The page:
Basically, I connect to people best when I don't have barriers up - don't have to act 'professional,' don't have deadlines and pressure, and can indulge in my slightly snarky sense of humor and natural enthusiasm for goings-on. And I tend to connect best with fellow-travelers who are very curious, like me, and natural enthusiasts. So I wouldn't say I'm doing anything specific to make connections, other than to be myself and be open to others who share those qualities with me.
posted by Miko 25 November | 23:57
My thoughts on this are that "catching" someone is only a short-term success, and that furthermore, the catcher (and perhaps the "catch") knows this, adding even more layers of complexity and insecurity to the situation.

Whatever the bait is, it will soon lose it's power to charm if the other aspects of mutual attraction and respect aren't solid. So, if someone wants to make a short-term connection and they use whatever is to hand to "seduce" the other, they can be successful and satisfied... but if they want something more serious, they are setting themselves up for unhappiness. I'm not saying that long-term relationships, marriages, etc., don't ever result from these methods (they definitely do!), just that they won't be happy ones.

Though, of course, we are talking about love here, so it's not even quite that simple. Let's just take one of your examples, cooking for someone (&tc), for instance:

Somebody might "catch" someone by creating an enjoyable, much-improved domestic situation. The catch sees the serene, attractive household, comes home to the aroma of something delicious on the stove, loves the sight of those freshly washed and ironed clothes in the dresser drawers, and maybe feels like "whoah, I could get used to this; my life felt chaotic before, and now things are so pleasant..." But a few months down the line, he (usually, in this case) or she is no longer so impressed with the nice supper ("I could get that at a restaurant, or learn to cook"), or the tidy order ("I could get a maid, plus where the hell is my XYZ - I can't find anything any more"), and feels oppressed upon coming home, because they have nothing to say to the other one, and are fed up with his/her expectations - something they didn't think about when they signed up for the domestic bliss program. They become surly, things fall apart.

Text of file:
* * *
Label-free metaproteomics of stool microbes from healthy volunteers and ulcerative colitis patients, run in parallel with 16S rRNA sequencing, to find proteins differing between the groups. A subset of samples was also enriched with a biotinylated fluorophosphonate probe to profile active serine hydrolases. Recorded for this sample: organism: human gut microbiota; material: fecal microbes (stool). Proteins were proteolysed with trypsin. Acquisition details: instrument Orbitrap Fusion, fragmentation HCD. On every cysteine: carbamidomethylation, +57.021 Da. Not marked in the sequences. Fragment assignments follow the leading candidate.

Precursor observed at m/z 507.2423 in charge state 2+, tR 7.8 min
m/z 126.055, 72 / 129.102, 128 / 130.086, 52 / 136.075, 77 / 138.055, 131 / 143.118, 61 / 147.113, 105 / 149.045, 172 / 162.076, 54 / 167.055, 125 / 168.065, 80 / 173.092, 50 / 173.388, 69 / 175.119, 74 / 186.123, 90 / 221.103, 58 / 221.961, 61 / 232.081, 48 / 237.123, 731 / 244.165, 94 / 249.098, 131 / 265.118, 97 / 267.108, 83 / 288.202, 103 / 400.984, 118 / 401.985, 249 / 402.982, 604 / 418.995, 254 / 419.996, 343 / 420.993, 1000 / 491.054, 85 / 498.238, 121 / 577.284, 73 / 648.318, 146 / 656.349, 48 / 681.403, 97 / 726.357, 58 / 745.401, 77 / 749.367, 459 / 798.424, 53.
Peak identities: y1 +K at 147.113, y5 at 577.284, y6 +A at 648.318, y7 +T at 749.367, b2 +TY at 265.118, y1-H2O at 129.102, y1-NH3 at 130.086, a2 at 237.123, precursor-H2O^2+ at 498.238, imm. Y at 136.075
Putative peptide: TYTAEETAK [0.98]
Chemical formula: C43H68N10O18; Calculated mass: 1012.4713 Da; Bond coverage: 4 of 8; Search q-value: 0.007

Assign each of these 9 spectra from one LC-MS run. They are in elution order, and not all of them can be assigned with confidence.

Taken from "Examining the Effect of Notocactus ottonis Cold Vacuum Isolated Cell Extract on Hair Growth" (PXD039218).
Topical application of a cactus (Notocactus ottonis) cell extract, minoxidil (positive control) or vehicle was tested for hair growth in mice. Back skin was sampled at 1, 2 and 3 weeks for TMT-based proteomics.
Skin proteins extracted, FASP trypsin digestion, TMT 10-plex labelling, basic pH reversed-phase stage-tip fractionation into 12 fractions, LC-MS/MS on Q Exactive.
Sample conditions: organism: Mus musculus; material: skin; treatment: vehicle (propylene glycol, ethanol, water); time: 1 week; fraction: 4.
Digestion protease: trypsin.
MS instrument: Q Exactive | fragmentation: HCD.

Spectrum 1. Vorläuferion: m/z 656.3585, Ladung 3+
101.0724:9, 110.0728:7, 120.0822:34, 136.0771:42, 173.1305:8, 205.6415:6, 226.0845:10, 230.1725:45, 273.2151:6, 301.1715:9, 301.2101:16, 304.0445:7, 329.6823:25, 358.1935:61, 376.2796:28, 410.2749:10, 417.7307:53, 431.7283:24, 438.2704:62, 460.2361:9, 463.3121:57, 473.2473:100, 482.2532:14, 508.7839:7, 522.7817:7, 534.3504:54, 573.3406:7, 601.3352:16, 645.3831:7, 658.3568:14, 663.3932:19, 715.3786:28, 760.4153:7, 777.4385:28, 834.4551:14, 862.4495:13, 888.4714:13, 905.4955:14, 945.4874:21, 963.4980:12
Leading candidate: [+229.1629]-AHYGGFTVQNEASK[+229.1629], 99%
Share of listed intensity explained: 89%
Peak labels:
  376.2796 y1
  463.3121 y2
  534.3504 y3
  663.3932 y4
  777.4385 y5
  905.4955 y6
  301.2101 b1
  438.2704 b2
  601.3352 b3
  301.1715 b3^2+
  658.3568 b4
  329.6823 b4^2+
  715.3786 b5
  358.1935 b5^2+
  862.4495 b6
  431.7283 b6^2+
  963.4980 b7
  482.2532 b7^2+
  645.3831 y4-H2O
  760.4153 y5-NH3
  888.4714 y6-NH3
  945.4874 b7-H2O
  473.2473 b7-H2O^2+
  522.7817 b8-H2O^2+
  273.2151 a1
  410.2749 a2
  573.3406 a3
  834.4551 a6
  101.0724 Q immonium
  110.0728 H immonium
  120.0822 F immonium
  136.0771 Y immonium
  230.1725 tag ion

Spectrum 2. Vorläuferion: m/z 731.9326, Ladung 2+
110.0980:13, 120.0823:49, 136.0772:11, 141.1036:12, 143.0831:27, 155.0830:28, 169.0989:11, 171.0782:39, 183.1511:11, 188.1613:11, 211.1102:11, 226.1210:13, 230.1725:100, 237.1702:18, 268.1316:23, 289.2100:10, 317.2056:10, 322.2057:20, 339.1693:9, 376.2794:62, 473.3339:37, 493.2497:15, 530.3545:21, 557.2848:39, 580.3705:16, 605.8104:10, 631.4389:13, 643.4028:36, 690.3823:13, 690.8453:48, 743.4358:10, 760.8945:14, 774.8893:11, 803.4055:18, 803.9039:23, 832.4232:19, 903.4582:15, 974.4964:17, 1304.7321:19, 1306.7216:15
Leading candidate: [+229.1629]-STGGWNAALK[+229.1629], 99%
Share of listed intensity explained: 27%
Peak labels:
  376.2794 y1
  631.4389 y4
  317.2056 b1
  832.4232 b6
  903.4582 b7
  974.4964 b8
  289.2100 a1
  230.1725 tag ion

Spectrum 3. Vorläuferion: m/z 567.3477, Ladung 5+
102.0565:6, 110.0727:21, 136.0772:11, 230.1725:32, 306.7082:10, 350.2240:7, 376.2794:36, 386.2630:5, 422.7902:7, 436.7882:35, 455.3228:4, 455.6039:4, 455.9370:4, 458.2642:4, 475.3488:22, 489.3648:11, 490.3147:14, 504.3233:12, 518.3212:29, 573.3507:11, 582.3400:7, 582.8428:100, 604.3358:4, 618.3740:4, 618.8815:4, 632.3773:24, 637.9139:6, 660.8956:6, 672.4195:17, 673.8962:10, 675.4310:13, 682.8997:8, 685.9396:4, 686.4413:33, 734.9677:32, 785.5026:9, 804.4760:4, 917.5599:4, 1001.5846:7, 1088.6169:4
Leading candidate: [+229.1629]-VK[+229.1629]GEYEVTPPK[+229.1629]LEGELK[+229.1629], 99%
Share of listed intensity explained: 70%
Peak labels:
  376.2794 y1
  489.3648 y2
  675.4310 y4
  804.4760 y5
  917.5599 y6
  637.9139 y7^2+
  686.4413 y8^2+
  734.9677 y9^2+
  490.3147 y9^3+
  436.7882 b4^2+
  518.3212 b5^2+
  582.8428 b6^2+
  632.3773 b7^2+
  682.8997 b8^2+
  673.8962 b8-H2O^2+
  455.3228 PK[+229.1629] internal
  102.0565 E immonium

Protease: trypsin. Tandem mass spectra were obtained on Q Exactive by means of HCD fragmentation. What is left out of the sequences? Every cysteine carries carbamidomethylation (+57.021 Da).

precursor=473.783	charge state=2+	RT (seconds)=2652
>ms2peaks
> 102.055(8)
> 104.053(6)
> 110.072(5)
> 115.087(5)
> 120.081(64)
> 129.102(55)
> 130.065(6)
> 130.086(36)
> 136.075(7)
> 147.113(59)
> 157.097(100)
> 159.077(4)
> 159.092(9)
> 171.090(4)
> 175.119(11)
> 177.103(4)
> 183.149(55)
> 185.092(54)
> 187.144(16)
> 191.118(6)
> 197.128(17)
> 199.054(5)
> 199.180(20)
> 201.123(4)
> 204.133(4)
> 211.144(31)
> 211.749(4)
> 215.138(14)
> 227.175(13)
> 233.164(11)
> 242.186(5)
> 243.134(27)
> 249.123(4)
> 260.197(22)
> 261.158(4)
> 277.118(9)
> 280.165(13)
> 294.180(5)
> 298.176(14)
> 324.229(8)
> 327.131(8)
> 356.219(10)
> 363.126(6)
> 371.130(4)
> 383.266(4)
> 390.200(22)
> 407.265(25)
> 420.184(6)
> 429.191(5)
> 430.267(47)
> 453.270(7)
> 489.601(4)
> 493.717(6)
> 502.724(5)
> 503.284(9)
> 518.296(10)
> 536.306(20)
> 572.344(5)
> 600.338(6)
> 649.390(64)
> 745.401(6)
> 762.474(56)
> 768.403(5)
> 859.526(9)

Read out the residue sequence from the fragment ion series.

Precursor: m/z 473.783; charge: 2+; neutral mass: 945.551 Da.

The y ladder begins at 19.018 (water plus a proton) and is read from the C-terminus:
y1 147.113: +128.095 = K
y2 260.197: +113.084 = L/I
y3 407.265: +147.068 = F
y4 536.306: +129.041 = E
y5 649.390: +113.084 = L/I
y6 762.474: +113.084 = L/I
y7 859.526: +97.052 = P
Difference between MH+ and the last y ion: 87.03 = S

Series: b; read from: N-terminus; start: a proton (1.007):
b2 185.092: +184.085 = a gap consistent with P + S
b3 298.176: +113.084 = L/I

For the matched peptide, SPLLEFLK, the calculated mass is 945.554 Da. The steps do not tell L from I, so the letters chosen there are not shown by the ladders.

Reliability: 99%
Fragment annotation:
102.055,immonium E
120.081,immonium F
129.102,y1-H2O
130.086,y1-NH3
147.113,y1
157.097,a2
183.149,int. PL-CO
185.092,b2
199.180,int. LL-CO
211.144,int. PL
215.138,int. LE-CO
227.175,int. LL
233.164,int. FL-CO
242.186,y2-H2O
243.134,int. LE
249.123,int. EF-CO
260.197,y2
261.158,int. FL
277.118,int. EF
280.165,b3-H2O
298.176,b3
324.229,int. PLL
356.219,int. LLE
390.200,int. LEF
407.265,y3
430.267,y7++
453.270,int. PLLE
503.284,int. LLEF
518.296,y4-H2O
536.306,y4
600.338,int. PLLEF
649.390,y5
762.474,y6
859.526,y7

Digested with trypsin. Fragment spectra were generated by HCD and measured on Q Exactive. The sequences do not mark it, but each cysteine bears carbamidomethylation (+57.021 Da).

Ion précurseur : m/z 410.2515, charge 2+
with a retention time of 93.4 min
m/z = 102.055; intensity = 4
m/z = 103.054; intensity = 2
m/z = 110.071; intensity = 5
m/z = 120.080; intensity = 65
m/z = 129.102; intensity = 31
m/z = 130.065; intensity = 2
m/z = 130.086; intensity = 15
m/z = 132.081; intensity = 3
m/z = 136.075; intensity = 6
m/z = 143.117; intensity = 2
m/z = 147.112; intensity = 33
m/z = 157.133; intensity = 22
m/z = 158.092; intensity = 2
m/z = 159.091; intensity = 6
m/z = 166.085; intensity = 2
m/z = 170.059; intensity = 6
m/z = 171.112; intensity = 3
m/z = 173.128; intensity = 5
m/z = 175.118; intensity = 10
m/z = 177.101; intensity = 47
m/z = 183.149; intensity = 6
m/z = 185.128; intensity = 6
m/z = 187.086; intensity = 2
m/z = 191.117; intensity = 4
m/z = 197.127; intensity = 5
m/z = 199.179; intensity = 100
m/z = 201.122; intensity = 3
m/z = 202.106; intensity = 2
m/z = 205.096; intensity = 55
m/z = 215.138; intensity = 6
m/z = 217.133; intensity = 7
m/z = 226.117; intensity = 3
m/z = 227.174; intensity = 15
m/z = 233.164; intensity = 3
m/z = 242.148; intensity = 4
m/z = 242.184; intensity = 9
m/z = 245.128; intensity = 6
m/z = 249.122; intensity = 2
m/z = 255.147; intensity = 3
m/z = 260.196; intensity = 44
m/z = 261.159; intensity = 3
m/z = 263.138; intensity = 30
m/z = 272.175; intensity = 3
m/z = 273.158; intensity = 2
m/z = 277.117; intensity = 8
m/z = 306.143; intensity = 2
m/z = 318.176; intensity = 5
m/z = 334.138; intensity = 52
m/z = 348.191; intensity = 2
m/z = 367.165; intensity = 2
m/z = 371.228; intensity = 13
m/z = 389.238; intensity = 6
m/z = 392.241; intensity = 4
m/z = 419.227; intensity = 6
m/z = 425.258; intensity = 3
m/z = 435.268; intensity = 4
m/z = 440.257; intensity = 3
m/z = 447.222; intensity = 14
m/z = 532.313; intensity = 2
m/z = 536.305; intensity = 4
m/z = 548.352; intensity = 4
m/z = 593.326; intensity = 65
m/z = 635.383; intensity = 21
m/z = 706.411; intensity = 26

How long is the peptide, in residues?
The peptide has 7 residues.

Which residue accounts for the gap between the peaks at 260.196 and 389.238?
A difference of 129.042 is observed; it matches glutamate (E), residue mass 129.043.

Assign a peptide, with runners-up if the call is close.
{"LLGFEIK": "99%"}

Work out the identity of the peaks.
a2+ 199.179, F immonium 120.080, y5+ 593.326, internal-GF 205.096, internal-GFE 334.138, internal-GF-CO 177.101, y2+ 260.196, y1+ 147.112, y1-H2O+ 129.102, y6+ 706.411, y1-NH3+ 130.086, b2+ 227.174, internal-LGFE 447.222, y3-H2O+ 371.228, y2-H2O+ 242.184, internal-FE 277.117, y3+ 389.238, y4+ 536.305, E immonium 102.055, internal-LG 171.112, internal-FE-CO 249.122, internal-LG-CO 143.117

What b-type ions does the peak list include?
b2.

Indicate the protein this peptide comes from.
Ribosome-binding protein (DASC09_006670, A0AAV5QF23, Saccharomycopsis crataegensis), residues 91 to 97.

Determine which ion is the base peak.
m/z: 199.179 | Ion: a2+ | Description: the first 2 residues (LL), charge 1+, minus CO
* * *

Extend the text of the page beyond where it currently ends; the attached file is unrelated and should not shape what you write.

Someone offers to cook for another, or brings them something special they cooked... And the recipient begins to think, "oh, hey, he/she might actually like me... really? wow!" Because they just hadn't caught all the clues that had been pelted in their direction prior to the offer.

So, it's really up to the "catcher" to try to navigate through this sort of minefield of the heart as best they can. If they feel like they are putting on a false face to lure the object of their affection, if they feel like they have to offer some kind of "value-added" package in order for the other one to be interested, then it's not likely that the attraction will endure. But if they find that once they've managed to catch you see what I did there? the attention of their heart's desire, and it turns out that this person is really interested and into them rather than the bait, then, of course all is well. Distinguishing the one from the other is not necessarily the easiest thing, but if you are presenting yourself in a way that doesn't feel authentic, or suppressing essential aspects of your personality, that's a really good indication that it probably won't be a great match.
posted by taz 26 November | 03:27
Basically, I connect to people best when I don't have barriers up - don't have to act 'professional,' don't have deadlines and pressure, and can indulge in my slightly snarky sense of humor and natural enthusiasm for goings-on. And I tend to connect best with fellow-travelers who are very curious, like me, and natural enthusiasts. So I wouldn't say I'm doing anything specific to make connections, other than to be myself and be open to others who share those qualities with me.

Quoted because I could have said the same thing. Live your life with enthusiasm, and connect with people as much as you can - this is the important thing.
posted by altolinguistic 26 November | 05:02
Let me cross-post here to my AskMe comment on this.

But I'm talking about a bond, or long term relationship, where connection could just mean a spark, which is more about how you get your foot in the door.

posted by StickyCarpet 26 November | 12:08
Cotton blend sheets and pillowcases and duvets, oh my! || this is important [flickr]